Friday, January 16, 2009

Senator Bunning: Kentucky Needs Both of Our Senators

Senator Jim Bunning has been AWOL from the Senate -- missing key votes and the opportunity to question three nominees of the Obama administration. James R. Carrroll reached Bunning on his cell phone last night:

Bunning said he was fulfilling "a family commitment six months ago to do certain things, and I'm doing them."
"I have another life besides the U.S. Senate," he said. "My family is more important than the U.S. Senate. It always has been and always will be."

I admire his devotion to family but do not understand why the family obligation could not have been moved to Washington and scheduled for after the Senate's adjournment.

Now if the Senator or a member of his family is ill, we understand his absence and extend our prayers. His comments suggest, however, that this was more along the lines of a vacation or optional event over which he had some control.

The U.S. Constitution give us two Senators and we are entitled to have both of them show up and represent us. Bunning's absence disenfranchised us, regardless of whether his vote would hve changed an outcome. (Apparently, it did not -- this time.)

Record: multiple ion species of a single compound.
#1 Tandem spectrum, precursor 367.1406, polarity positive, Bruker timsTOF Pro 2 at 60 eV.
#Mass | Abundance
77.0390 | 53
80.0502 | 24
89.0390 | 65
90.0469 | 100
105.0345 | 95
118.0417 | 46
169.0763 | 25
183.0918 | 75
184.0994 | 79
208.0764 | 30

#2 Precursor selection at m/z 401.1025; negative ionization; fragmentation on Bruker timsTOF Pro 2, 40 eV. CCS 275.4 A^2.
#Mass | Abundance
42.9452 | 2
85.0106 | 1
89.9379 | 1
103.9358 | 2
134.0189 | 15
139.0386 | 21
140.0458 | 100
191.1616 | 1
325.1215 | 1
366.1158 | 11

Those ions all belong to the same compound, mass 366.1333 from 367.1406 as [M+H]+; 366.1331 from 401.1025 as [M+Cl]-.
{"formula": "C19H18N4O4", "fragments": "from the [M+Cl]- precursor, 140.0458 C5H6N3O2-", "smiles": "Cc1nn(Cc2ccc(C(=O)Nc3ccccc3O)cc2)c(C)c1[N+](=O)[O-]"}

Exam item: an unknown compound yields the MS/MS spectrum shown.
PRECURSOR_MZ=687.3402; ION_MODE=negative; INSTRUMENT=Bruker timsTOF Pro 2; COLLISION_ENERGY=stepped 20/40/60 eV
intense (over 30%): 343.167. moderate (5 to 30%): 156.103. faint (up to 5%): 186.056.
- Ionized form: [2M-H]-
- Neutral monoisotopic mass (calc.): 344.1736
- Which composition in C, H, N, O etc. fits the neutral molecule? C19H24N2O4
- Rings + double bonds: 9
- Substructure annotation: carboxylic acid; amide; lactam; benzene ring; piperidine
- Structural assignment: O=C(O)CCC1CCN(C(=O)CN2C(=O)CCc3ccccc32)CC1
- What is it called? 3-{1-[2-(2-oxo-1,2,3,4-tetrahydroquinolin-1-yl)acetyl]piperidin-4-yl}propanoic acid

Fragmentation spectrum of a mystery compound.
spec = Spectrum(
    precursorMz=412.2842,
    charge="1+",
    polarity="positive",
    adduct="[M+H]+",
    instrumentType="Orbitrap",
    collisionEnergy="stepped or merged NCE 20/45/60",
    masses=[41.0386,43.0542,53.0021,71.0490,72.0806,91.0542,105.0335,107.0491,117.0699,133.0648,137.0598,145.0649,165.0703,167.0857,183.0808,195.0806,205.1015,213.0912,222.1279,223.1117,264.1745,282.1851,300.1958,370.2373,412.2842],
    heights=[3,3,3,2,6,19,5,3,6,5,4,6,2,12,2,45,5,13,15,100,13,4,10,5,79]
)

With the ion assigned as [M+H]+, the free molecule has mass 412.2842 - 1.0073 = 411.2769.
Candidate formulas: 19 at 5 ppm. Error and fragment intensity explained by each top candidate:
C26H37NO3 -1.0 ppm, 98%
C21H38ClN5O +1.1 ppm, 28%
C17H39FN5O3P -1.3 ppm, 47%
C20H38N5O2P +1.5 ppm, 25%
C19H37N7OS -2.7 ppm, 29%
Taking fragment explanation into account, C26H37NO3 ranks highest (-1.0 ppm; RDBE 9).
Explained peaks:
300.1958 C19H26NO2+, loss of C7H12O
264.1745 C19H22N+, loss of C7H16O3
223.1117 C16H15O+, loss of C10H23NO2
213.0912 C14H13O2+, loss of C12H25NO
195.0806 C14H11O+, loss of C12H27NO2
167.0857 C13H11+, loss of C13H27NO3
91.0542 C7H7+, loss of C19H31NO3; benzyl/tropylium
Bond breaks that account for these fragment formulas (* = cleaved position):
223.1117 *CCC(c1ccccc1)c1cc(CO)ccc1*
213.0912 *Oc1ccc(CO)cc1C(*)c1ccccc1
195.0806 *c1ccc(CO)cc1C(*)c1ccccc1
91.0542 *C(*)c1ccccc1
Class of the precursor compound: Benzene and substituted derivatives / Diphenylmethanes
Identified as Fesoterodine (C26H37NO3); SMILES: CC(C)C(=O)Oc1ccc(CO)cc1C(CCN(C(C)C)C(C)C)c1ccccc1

Bunning missed a key strategy meeting with Senate Republicans. We don't have many troops in the Senate at present; we need them all, every last one of them. And if Bunning is serious about running for reelection, he should bear in mind that his truancy will not motivate Republicans to dig deep when his campaign calls looking for contributions.

Before entering politics, Bunning was a celebrated professional baseball player. He'd do well to remember the advice of Baltimore Oriole Cal Ripken, who made 2,632 games even when he was battling an injury or illness or a competing family event. Ripken taught that 80 percent of life is just showing up.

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